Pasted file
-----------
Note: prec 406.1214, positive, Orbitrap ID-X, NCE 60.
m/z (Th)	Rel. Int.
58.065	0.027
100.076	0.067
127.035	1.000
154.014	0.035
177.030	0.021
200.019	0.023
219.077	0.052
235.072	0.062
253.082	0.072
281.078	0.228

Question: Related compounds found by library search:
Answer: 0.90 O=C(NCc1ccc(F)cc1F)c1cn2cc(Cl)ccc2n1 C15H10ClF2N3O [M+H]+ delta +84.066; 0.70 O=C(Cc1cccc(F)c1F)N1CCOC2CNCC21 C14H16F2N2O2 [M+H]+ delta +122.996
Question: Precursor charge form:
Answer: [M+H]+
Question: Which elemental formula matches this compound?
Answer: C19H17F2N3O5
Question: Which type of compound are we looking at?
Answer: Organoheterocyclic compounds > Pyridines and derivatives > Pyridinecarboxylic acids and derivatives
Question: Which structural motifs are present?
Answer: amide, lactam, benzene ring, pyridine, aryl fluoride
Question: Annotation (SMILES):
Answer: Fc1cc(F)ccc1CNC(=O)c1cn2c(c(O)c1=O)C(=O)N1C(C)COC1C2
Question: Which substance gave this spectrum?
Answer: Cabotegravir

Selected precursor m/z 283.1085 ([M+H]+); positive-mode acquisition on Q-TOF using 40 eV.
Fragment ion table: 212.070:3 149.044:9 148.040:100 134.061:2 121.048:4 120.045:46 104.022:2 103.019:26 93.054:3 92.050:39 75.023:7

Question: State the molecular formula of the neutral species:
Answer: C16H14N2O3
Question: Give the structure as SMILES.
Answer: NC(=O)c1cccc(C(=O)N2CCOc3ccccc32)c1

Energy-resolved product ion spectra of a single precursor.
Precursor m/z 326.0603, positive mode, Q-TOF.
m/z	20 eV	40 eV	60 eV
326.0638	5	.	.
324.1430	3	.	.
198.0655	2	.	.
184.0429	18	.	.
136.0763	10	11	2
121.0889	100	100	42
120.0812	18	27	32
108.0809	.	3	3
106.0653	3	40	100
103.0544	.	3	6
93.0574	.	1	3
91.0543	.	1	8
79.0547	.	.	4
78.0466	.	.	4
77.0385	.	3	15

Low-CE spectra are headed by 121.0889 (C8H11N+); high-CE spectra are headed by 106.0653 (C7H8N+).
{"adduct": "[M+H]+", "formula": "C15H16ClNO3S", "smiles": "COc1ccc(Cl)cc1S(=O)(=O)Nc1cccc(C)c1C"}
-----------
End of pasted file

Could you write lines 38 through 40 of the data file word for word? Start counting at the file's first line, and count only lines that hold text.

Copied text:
198.0655	2	.	.
184.0429	18	.	.
136.0763	10	11	2